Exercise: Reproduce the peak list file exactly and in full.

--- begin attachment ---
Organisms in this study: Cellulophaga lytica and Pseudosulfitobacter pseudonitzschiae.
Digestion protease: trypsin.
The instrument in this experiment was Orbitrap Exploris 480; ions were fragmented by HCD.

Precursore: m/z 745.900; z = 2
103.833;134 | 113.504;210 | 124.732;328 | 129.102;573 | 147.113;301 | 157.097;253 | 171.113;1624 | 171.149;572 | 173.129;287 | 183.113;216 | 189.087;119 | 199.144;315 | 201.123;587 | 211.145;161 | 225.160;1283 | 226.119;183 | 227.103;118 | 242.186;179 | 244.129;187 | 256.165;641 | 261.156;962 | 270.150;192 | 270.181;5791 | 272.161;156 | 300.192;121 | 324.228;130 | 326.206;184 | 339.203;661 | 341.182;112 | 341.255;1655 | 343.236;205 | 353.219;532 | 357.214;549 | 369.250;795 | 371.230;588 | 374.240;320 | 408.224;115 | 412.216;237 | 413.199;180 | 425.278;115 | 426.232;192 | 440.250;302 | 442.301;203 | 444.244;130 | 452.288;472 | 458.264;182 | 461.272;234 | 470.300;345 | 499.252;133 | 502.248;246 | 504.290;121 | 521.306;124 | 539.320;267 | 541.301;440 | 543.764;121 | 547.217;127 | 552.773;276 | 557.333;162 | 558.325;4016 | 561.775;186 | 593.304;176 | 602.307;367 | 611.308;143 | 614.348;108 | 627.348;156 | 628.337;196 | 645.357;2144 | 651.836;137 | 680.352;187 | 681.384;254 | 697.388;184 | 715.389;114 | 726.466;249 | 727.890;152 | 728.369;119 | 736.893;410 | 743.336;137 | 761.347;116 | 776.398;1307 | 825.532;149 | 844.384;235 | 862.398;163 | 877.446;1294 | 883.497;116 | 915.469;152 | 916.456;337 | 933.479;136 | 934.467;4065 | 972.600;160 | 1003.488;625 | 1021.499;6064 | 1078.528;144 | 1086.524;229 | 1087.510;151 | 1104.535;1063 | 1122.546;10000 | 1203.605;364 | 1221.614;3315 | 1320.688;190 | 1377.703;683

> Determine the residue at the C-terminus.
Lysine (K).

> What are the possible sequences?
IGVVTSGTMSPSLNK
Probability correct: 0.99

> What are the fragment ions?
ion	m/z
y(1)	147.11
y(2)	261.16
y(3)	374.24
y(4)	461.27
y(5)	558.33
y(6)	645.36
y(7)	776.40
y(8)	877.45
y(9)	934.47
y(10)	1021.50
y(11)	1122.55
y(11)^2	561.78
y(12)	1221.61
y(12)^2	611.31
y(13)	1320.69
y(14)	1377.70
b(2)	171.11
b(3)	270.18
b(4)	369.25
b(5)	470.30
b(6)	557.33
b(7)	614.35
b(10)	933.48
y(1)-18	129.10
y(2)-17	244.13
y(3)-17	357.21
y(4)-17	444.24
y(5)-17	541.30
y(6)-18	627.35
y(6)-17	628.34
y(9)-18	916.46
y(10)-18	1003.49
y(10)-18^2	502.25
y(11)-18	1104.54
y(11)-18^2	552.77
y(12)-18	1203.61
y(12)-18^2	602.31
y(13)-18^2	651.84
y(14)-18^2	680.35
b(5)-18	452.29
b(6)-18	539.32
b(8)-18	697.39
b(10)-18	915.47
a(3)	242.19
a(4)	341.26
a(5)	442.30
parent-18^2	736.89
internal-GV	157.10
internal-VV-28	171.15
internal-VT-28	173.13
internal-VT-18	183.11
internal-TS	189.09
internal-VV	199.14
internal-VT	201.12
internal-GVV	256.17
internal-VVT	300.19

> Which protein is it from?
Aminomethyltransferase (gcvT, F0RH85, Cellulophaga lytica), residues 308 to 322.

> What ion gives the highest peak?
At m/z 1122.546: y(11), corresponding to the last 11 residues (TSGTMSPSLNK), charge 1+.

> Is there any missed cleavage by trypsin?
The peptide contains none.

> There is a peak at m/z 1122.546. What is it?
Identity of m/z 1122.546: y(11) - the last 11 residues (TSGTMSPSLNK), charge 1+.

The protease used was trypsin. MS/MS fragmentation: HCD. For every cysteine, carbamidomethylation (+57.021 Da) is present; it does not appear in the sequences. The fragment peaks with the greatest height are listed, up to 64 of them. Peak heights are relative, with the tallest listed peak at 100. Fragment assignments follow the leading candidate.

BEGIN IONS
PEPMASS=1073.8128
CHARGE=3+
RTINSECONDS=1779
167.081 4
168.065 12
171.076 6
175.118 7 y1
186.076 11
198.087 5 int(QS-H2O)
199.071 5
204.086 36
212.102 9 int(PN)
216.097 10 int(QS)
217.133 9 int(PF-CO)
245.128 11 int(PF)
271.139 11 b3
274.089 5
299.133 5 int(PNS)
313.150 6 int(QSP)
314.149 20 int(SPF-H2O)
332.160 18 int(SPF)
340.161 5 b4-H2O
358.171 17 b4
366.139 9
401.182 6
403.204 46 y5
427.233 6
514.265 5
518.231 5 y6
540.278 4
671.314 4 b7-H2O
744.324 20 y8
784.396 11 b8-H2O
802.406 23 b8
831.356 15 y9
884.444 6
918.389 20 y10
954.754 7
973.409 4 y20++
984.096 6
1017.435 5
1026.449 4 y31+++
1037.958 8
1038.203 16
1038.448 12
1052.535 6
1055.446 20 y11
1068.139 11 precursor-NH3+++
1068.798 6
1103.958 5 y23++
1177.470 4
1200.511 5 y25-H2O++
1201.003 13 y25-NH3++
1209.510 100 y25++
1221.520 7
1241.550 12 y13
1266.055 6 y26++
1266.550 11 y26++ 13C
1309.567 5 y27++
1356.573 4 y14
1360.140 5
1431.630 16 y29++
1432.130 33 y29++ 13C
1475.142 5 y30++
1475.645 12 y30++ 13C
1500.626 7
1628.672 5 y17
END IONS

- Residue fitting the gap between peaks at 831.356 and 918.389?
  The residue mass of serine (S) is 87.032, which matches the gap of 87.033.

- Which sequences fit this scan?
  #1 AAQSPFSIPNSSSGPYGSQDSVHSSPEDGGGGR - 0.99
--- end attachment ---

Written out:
Organisms in this study: Cellulophaga lytica and Pseudosulfitobacter pseudonitzschiae.
Digestion protease: trypsin.
The instrument in this experiment was Orbitrap Exploris 480; ions were fragmented by HCD.

Precursore: m/z 745.900; z = 2
103.833;134 | 113.504;210 | 124.732;328 | 129.102;573 | 147.113;301 | 157.097;253 | 171.113;1624 | 171.149;572 | 173.129;287 | 183.113;216 | 189.087;119 | 199.144;315 | 201.123;587 | 211.145;161 | 225.160;1283 | 226.119;183 | 227.103;118 | 242.186;179 | 244.129;187 | 256.165;641 | 261.156;962 | 270.150;192 | 270.181;5791 | 272.161;156 | 300.192;121 | 324.228;130 | 326.206;184 | 339.203;661 | 341.182;112 | 341.255;1655 | 343.236;205 | 353.219;532 | 357.214;549 | 369.250;795 | 371.230;588 | 374.240;320 | 408.224;115 | 412.216;237 | 413.199;180 | 425.278;115 | 426.232;192 | 440.250;302 | 442.301;203 | 444.244;130 | 452.288;472 | 458.264;182 | 461.272;234 | 470.300;345 | 499.252;133 | 502.248;246 | 504.290;121 | 521.306;124 | 539.320;267 | 541.301;440 | 543.764;121 | 547.217;127 | 552.773;276 | 557.333;162 | 558.325;4016 | 561.775;186 | 593.304;176 | 602.307;367 | 611.308;143 | 614.348;108 | 627.348;156 | 628.337;196 | 645.357;2144 | 651.836;137 | 680.352;187 | 681.384;254 | 697.388;184 | 715.389;114 | 726.466;249 | 727.890;152 | 728.369;119 | 736.893;410 | 743.336;137 | 761.347;116 | 776.398;1307 | 825.532;149 | 844.384;235 | 862.398;163 | 877.446;1294 | 883.497;116 | 915.469;152 | 916.456;337 | 933.479;136 | 934.467;4065 | 972.600;160 | 1003.488;625 | 1021.499;6064 | 1078.528;144 | 1086.524;229 | 1087.510;151 | 1104.535;1063 | 1122.546;10000 | 1203.605;364 | 1221.614;3315 | 1320.688;190 | 1377.703;683

> Determine the residue at the C-terminus.
Lysine (K).

> What are the possible sequences?
IGVVTSGTMSPSLNK
Probability correct: 0.99

> What are the fragment ions?
ion	m/z
y(1)	147.11
y(2)	261.16
y(3)	374.24
y(4)	461.27
y(5)	558.33
y(6)	645.36
y(7)	776.40
y(8)	877.45
y(9)	934.47
y(10)	1021.50
y(11)	1122.55
y(11)^2	561.78
y(12)	1221.61
y(12)^2	611.31
y(13)	1320.69
y(14)	1377.70
b(2)	171.11
b(3)	270.18
b(4)	369.25
b(5)	470.30
b(6)	557.33
b(7)	614.35
b(10)	933.48
y(1)-18	129.10
y(2)-17	244.13
y(3)-17	357.21
y(4)-17	444.24
y(5)-17	541.30
y(6)-18	627.35
y(6)-17	628.34
y(9)-18	916.46
y(10)-18	1003.49
y(10)-18^2	502.25
y(11)-18	1104.54
y(11)-18^2	552.77
y(12)-18	1203.61
y(12)-18^2	602.31
y(13)-18^2	651.84
y(14)-18^2	680.35
b(5)-18	452.29
b(6)-18	539.32
b(8)-18	697.39
b(10)-18	915.47
a(3)	242.19
a(4)	341.26
a(5)	442.30
parent-18^2	736.89
internal-GV	157.10
internal-VV-28	171.15
internal-VT-28	173.13
internal-VT-18	183.11
internal-TS	189.09
internal-VV	199.14
internal-VT	201.12
internal-GVV	256.17
internal-VVT	300.19

> Which protein is it from?
Aminomethyltransferase (gcvT, F0RH85, Cellulophaga lytica), residues 308 to 322.

> What ion gives the highest peak?
At m/z 1122.546: y(11), corresponding to the last 11 residues (TSGTMSPSLNK), charge 1+.

> Is there any missed cleavage by trypsin?
The peptide contains none.

> There is a peak at m/z 1122.546. What is it?
Identity of m/z 1122.546: y(11) - the last 11 residues (TSGTMSPSLNK), charge 1+.

The protease used was trypsin. MS/MS fragmentation: HCD. For every cysteine, carbamidomethylation (+57.021 Da) is present; it does not appear in the sequences. The fragment peaks with the greatest height are listed, up to 64 of them. Peak heights are relative, with the tallest listed peak at 100. Fragment assignments follow the leading candidate.

BEGIN IONS
PEPMASS=1073.8128
CHARGE=3+
RTINSECONDS=1779
167.081 4
168.065 12
171.076 6
175.118 7 y1
186.076 11
198.087 5 int(QS-H2O)
199.071 5
204.086 36
212.102 9 int(PN)
216.097 10 int(QS)
217.133 9 int(PF-CO)
245.128 11 int(PF)
271.139 11 b3
274.089 5
299.133 5 int(PNS)
313.150 6 int(QSP)
314.149 20 int(SPF-H2O)
332.160 18 int(SPF)
340.161 5 b4-H2O
358.171 17 b4
366.139 9
401.182 6
403.204 46 y5
427.233 6
514.265 5
518.231 5 y6
540.278 4
671.314 4 b7-H2O
744.324 20 y8
784.396 11 b8-H2O
802.406 23 b8
831.356 15 y9
884.444 6
918.389 20 y10
954.754 7
973.409 4 y20++
984.096 6
1017.435 5
1026.449 4 y31+++
1037.958 8
1038.203 16
1038.448 12
1052.535 6
1055.446 20 y11
1068.139 11 precursor-NH3+++
1068.798 6
1103.958 5 y23++
1177.470 4
1200.511 5 y25-H2O++
1201.003 13 y25-NH3++
1209.510 100 y25++
1221.520 7
1241.550 12 y13
1266.055 6 y26++
1266.550 11 y26++ 13C
1309.567 5 y27++
1356.573 4 y14
1360.140 5
1431.630 16 y29++
1432.130 33 y29++ 13C
1475.142 5 y30++
1475.645 12 y30++ 13C
1500.626 7
1628.672 5 y17
END IONS

- Residue fitting the gap between peaks at 831.356 and 918.389?
  The residue mass of serine (S) is 87.032, which matches the gap of 87.033.

- Which sequences fit this scan?
  #1 AAQSPFSIPNSSSGPYGSQDSVHSSPEDGGGGR - 0.99